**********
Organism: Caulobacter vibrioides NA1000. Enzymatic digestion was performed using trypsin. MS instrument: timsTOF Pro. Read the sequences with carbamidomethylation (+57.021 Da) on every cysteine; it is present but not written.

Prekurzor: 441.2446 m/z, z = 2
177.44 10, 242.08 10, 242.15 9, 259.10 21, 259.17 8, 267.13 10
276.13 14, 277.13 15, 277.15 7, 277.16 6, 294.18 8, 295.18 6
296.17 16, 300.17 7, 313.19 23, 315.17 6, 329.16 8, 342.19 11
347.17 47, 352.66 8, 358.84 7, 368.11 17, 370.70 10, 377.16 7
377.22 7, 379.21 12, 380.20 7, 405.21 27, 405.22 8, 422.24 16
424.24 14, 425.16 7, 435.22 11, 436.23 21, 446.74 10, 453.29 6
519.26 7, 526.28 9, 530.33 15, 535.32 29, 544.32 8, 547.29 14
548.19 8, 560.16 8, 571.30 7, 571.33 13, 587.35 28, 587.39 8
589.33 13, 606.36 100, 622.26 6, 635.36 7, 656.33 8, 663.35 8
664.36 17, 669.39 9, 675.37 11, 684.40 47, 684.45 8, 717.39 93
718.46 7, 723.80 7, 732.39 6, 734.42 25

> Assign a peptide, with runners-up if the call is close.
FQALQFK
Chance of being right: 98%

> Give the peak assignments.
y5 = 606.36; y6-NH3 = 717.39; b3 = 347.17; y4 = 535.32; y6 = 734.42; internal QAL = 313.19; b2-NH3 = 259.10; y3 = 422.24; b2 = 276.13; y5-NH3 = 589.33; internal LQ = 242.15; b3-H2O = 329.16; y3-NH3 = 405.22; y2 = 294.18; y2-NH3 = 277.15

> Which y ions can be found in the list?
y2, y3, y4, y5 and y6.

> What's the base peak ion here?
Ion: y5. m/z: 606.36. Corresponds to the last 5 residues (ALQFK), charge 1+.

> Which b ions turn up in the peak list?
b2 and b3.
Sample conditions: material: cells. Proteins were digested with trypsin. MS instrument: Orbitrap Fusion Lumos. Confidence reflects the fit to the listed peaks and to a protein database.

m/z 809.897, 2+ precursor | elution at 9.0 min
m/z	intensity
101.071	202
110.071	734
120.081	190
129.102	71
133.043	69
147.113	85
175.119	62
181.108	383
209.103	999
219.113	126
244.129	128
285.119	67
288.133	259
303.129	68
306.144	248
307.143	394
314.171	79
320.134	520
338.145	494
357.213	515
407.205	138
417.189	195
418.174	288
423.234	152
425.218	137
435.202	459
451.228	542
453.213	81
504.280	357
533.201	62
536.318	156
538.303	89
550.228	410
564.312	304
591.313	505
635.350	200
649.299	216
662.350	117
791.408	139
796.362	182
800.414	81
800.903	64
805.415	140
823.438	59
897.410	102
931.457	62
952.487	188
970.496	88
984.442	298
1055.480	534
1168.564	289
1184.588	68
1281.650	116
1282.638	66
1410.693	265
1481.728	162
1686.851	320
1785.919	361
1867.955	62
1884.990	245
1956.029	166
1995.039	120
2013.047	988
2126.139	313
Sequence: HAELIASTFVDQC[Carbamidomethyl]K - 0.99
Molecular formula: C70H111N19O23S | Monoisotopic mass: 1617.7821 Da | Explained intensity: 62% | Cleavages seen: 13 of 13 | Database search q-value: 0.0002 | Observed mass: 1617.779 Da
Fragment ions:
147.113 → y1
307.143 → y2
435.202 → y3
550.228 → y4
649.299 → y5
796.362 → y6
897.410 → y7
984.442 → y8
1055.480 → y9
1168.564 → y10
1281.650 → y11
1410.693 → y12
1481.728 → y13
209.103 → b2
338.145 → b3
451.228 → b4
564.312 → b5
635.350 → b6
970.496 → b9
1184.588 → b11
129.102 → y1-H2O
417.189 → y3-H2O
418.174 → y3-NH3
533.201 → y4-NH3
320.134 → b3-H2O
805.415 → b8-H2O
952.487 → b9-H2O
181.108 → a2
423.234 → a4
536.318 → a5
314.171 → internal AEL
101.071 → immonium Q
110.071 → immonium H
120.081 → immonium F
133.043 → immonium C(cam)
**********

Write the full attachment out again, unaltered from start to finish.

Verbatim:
Organism: Caulobacter vibrioides NA1000. Enzymatic digestion was performed using trypsin. MS instrument: timsTOF Pro. Read the sequences with carbamidomethylation (+57.021 Da) on every cysteine; it is present but not written.

Prekurzor: 441.2446 m/z, z = 2
177.44 10, 242.08 10, 242.15 9, 259.10 21, 259.17 8, 267.13 10
276.13 14, 277.13 15, 277.15 7, 277.16 6, 294.18 8, 295.18 6
296.17 16, 300.17 7, 313.19 23, 315.17 6, 329.16 8, 342.19 11
347.17 47, 352.66 8, 358.84 7, 368.11 17, 370.70 10, 377.16 7
377.22 7, 379.21 12, 380.20 7, 405.21 27, 405.22 8, 422.24 16
424.24 14, 425.16 7, 435.22 11, 436.23 21, 446.74 10, 453.29 6
519.26 7, 526.28 9, 530.33 15, 535.32 29, 544.32 8, 547.29 14
548.19 8, 560.16 8, 571.30 7, 571.33 13, 587.35 28, 587.39 8
589.33 13, 606.36 100, 622.26 6, 635.36 7, 656.33 8, 663.35 8
664.36 17, 669.39 9, 675.37 11, 684.40 47, 684.45 8, 717.39 93
718.46 7, 723.80 7, 732.39 6, 734.42 25

> Assign a peptide, with runners-up if the call is close.
FQALQFK
Chance of being right: 98%

> Give the peak assignments.
y5 = 606.36; y6-NH3 = 717.39; b3 = 347.17; y4 = 535.32; y6 = 734.42; internal QAL = 313.19; b2-NH3 = 259.10; y3 = 422.24; b2 = 276.13; y5-NH3 = 589.33; internal LQ = 242.15; b3-H2O = 329.16; y3-NH3 = 405.22; y2 = 294.18; y2-NH3 = 277.15

> Which y ions can be found in the list?
y2, y3, y4, y5 and y6.

> What's the base peak ion here?
Ion: y5. m/z: 606.36. Corresponds to the last 5 residues (ALQFK), charge 1+.

> Which b ions turn up in the peak list?
b2 and b3.
Sample conditions: material: cells. Proteins were digested with trypsin. MS instrument: Orbitrap Fusion Lumos. Confidence reflects the fit to the listed peaks and to a protein database.

m/z 809.897, 2+ precursor | elution at 9.0 min
m/z	intensity
101.071	202
110.071	734
120.081	190
129.102	71
133.043	69
147.113	85
175.119	62
181.108	383
209.103	999
219.113	126
244.129	128
285.119	67
288.133	259
303.129	68
306.144	248
307.143	394
314.171	79
320.134	520
338.145	494
357.213	515
407.205	138
417.189	195
418.174	288
423.234	152
425.218	137
435.202	459
451.228	542
453.213	81
504.280	357
533.201	62
536.318	156
538.303	89
550.228	410
564.312	304
591.313	505
635.350	200
649.299	216
662.350	117
791.408	139
796.362	182
800.414	81
800.903	64
805.415	140
823.438	59
897.410	102
931.457	62
952.487	188
970.496	88
984.442	298
1055.480	534
1168.564	289
1184.588	68
1281.650	116
1282.638	66
1410.693	265
1481.728	162
1686.851	320
1785.919	361
1867.955	62
1884.990	245
1956.029	166
1995.039	120
2013.047	988
2126.139	313
Sequence: HAELIASTFVDQC[Carbamidomethyl]K - 0.99
Molecular formula: C70H111N19O23S | Monoisotopic mass: 1617.7821 Da | Explained intensity: 62% | Cleavages seen: 13 of 13 | Database search q-value: 0.0002 | Observed mass: 1617.779 Da
Fragment ions:
147.113 → y1
307.143 → y2
435.202 → y3
550.228 → y4
649.299 → y5
796.362 → y6
897.410 → y7
984.442 → y8
1055.480 → y9
1168.564 → y10
1281.650 → y11
1410.693 → y12
1481.728 → y13
209.103 → b2
338.145 → b3
451.228 → b4
564.312 → b5
635.350 → b6
970.496 → b9
1184.588 → b11
129.102 → y1-H2O
417.189 → y3-H2O
418.174 → y3-NH3
533.201 → y4-NH3
320.134 → b3-H2O
805.415 → b8-H2O
952.487 → b9-H2O
181.108 → a2
423.234 → a4
536.318 → a5
314.171 → internal AEL
101.071 → immonium Q
110.071 → immonium H
120.081 → immonium F
133.043 → immonium C(cam)